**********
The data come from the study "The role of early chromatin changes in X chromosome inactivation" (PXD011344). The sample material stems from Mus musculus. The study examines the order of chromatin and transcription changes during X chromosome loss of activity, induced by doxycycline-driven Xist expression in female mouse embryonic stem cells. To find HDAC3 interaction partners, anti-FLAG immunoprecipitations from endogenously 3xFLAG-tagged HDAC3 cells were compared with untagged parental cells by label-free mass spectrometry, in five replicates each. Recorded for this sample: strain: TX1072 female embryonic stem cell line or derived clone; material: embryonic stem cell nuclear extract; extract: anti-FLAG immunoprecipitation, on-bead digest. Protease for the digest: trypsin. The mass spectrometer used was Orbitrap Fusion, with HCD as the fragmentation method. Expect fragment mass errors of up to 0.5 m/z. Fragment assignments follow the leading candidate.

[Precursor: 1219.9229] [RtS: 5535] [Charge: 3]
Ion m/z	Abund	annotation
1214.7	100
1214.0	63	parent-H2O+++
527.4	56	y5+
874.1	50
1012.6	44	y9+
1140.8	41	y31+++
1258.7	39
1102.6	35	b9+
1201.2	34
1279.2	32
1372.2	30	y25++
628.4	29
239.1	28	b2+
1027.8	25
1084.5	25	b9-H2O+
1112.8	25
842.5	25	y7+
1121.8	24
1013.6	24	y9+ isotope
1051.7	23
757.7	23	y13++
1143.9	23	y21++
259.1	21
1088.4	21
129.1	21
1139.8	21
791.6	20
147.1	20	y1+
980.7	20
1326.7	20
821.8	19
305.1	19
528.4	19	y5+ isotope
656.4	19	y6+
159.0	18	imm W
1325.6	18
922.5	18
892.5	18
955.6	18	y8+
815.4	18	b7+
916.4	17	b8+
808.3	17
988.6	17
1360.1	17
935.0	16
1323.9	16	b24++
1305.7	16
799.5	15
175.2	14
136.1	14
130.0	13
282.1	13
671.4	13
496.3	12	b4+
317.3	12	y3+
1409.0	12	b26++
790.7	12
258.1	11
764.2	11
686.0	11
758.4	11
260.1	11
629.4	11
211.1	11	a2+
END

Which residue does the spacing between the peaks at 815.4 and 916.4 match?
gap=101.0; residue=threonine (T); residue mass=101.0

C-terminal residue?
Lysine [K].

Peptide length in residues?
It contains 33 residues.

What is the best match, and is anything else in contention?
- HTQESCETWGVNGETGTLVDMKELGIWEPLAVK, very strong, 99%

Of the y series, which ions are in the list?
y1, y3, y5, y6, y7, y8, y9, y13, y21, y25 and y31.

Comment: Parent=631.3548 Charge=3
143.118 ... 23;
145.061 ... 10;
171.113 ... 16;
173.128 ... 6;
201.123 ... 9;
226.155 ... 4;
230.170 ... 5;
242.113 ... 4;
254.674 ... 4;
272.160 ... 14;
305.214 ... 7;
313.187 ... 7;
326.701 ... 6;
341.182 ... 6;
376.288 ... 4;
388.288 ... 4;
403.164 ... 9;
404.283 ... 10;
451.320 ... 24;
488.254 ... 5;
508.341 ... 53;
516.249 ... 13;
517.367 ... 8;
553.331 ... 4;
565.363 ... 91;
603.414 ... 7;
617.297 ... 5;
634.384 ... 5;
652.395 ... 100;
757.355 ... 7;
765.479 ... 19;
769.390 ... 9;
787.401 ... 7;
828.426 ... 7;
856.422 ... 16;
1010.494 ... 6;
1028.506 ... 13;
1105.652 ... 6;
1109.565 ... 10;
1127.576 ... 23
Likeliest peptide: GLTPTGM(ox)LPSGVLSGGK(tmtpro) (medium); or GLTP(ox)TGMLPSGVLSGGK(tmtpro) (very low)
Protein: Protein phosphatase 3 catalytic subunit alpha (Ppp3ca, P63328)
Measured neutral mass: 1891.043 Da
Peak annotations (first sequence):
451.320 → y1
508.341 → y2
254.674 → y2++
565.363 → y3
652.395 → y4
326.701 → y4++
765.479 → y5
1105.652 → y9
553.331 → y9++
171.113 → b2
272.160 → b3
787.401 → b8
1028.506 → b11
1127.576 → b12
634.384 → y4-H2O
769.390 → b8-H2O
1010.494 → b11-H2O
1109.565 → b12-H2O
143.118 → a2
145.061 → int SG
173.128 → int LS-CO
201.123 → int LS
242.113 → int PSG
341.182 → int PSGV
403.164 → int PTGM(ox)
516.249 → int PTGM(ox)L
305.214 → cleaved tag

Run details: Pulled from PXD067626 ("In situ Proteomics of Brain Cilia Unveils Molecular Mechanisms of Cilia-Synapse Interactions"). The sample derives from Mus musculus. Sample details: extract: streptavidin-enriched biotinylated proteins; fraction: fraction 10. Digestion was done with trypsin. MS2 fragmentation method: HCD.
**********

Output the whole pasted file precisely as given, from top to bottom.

The data come from the study "The role of early chromatin changes in X chromosome inactivation" (PXD011344). The sample material stems from Mus musculus. The study examines the order of chromatin and transcription changes during X chromosome loss of activity, induced by doxycycline-driven Xist expression in female mouse embryonic stem cells. To find HDAC3 interaction partners, anti-FLAG immunoprecipitations from endogenously 3xFLAG-tagged HDAC3 cells were compared with untagged parental cells by label-free mass spectrometry, in five replicates each. Recorded for this sample: strain: TX1072 female embryonic stem cell line or derived clone; material: embryonic stem cell nuclear extract; extract: anti-FLAG immunoprecipitation, on-bead digest. Protease for the digest: trypsin. The mass spectrometer used was Orbitrap Fusion, with HCD as the fragmentation method. Expect fragment mass errors of up to 0.5 m/z. Fragment assignments follow the leading candidate.

[Precursor: 1219.9229] [RtS: 5535] [Charge: 3]
Ion m/z	Abund	annotation
1214.7	100
1214.0	63	parent-H2O+++
527.4	56	y5+
874.1	50
1012.6	44	y9+
1140.8	41	y31+++
1258.7	39
1102.6	35	b9+
1201.2	34
1279.2	32
1372.2	30	y25++
628.4	29
239.1	28	b2+
1027.8	25
1084.5	25	b9-H2O+
1112.8	25
842.5	25	y7+
1121.8	24
1013.6	24	y9+ isotope
1051.7	23
757.7	23	y13++
1143.9	23	y21++
259.1	21
1088.4	21
129.1	21
1139.8	21
791.6	20
147.1	20	y1+
980.7	20
1326.7	20
821.8	19
305.1	19
528.4	19	y5+ isotope
656.4	19	y6+
159.0	18	imm W
1325.6	18
922.5	18
892.5	18
955.6	18	y8+
815.4	18	b7+
916.4	17	b8+
808.3	17
988.6	17
1360.1	17
935.0	16
1323.9	16	b24++
1305.7	16
799.5	15
175.2	14
136.1	14
130.0	13
282.1	13
671.4	13
496.3	12	b4+
317.3	12	y3+
1409.0	12	b26++
790.7	12
258.1	11
764.2	11
686.0	11
758.4	11
260.1	11
629.4	11
211.1	11	a2+
END

Which residue does the spacing between the peaks at 815.4 and 916.4 match?
gap=101.0; residue=threonine (T); residue mass=101.0

C-terminal residue?
Lysine [K].

Peptide length in residues?
It contains 33 residues.

What is the best match, and is anything else in contention?
- HTQESCETWGVNGETGTLVDMKELGIWEPLAVK, very strong, 99%

Of the y series, which ions are in the list?
y1, y3, y5, y6, y7, y8, y9, y13, y21, y25 and y31.

Comment: Parent=631.3548 Charge=3
143.118 ... 23;
145.061 ... 10;
171.113 ... 16;
173.128 ... 6;
201.123 ... 9;
226.155 ... 4;
230.170 ... 5;
242.113 ... 4;
254.674 ... 4;
272.160 ... 14;
305.214 ... 7;
313.187 ... 7;
326.701 ... 6;
341.182 ... 6;
376.288 ... 4;
388.288 ... 4;
403.164 ... 9;
404.283 ... 10;
451.320 ... 24;
488.254 ... 5;
508.341 ... 53;
516.249 ... 13;
517.367 ... 8;
553.331 ... 4;
565.363 ... 91;
603.414 ... 7;
617.297 ... 5;
634.384 ... 5;
652.395 ... 100;
757.355 ... 7;
765.479 ... 19;
769.390 ... 9;
787.401 ... 7;
828.426 ... 7;
856.422 ... 16;
1010.494 ... 6;
1028.506 ... 13;
1105.652 ... 6;
1109.565 ... 10;
1127.576 ... 23
Likeliest peptide: GLTPTGM(ox)LPSGVLSGGK(tmtpro) (medium); or GLTP(ox)TGMLPSGVLSGGK(tmtpro) (very low)
Protein: Protein phosphatase 3 catalytic subunit alpha (Ppp3ca, P63328)
Measured neutral mass: 1891.043 Da
Peak annotations (first sequence):
451.320 → y1
508.341 → y2
254.674 → y2++
565.363 → y3
652.395 → y4
326.701 → y4++
765.479 → y5
1105.652 → y9
553.331 → y9++
171.113 → b2
272.160 → b3
787.401 → b8
1028.506 → b11
1127.576 → b12
634.384 → y4-H2O
769.390 → b8-H2O
1010.494 → b11-H2O
1109.565 → b12-H2O
143.118 → a2
145.061 → int SG
173.128 → int LS-CO
201.123 → int LS
242.113 → int PSG
341.182 → int PSGV
403.164 → int PTGM(ox)
516.249 → int PTGM(ox)L
305.214 → cleaved tag

Run details: Pulled from PXD067626 ("In situ Proteomics of Brain Cilia Unveils Molecular Mechanisms of Cilia-Synapse Interactions"). The sample derives from Mus musculus. Sample details: extract: streptavidin-enriched biotinylated proteins; fraction: fraction 10. Digestion was done with trypsin. MS2 fragmentation method: HCD.